Mo Yan: The First Chinese Citizen Ever to Win the Nobel Prize

More

The novelist has been recognized for his genre-bending style and social critique.

RTR390MK-615.jpgChina Daily/Reuters

Mo Yan, the Chinese novelist born to a family of farmers, has become the first of his countrymen to win the Nobel prize for literature:

The author is best known among Western audiences for his 1987 book Red Sorghum, which blends together five storylines set in Mo Yan's hometown in northeastern China's Shandong province. The novel was adapted for an internationally-acclaimed film that incidentally marked the directorial debut of Zhang Yimou -- the producer responsible for 2008's highly choreographed Summer Olympic opening ceremony in Beijing.

"Through a mixture of fantasy and reality, historical and social perspectives, Mo Yan has created a world reminiscent in its complexity of those in the writings of William Faulkner and Gabriel García Márquez," the Nobel Foundation's citation reads.

Mo Yan is a pen name that translates to "don't speak." His real name is Guan Moye.

Although Mo is the first Chinese citizen to win the Nobel, other authors of Chinese descent have also been awarded the prize. In 2000, Nobel officials gave the award to Gao Xingjian, a writer from China's Jiangxi province who was by then a French citizen.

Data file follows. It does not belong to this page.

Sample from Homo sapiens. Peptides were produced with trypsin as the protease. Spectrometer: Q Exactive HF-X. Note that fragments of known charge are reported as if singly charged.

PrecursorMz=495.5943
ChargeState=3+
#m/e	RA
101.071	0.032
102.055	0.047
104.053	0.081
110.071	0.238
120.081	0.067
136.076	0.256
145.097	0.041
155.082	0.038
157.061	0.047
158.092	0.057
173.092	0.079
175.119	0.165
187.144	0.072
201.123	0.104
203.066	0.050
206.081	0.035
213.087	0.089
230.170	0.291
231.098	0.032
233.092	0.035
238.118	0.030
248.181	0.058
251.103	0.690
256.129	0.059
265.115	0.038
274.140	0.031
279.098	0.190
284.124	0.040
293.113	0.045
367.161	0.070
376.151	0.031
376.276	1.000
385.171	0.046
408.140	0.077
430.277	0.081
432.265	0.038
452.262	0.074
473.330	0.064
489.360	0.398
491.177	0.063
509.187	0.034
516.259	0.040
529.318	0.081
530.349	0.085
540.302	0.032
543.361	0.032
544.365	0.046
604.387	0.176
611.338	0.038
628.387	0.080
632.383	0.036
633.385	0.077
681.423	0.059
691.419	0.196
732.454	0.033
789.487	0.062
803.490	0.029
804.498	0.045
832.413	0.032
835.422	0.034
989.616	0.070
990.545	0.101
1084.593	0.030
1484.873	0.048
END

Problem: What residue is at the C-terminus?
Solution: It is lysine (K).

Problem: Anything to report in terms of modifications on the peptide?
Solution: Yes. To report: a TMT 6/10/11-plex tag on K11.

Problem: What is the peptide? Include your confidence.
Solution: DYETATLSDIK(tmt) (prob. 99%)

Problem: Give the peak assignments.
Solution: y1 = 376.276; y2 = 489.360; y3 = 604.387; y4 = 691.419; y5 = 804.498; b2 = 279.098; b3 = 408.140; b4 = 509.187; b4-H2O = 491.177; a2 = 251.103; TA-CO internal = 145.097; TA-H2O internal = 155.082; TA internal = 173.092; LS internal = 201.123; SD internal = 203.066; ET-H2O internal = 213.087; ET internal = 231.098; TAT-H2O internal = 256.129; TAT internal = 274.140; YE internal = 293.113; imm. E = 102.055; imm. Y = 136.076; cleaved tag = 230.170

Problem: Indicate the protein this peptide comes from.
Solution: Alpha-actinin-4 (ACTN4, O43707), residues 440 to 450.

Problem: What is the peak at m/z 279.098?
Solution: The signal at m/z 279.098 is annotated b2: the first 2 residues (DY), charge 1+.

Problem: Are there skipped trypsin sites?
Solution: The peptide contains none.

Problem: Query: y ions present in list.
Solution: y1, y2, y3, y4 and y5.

Here's a list of Mo Yan's other work.

Jump to comments
Presented by

Brian Fung is the technology writer at National Journal. He was previously an associate editor at The Atlantic and has written for Foreign Policy and The Washington Post.

Get Today's Top Stories in Your Inbox (preview)

What's the Number One Thing We Could Do to Improve City Life?

A group of journalists, professors, and non-profit leaders predict the future of livable, walkable cities


Elsewhere on the web

Join the Discussion

After you comment, click Post. If you’re not already logged in you will be asked to log in or register. blog comments powered by Disqus

Video

Adventures in Legal Weed

Colorado is now well into its first year as the first state to legalize recreational marijuana. How's it going? James Hamblin visits Aspen.

Video

What Makes a Story Great?

The storytellers behind House of CardsandThis American Life reflect on the creative process.

Video

Tracing Sriracha's Origin to Thailand

Ever wonder how the wildly popular hot sauce got its name? It all started in Si Racha.

Video

Where Confiscated Wildlife Ends Up

A government facility outside of Denver houses more than a million products of the illegal wildlife trade, from tigers and bears to bald eagles.

Video

Is Wine Healthy?

James Hamblin prepares to impress his date with knowledge about the health benefits of wine.

Video

The World's Largest Balloon Festival

Nine days, more than 700 balloons, and a whole lot of hot air

Writers

Up
Down

More in Global

Just In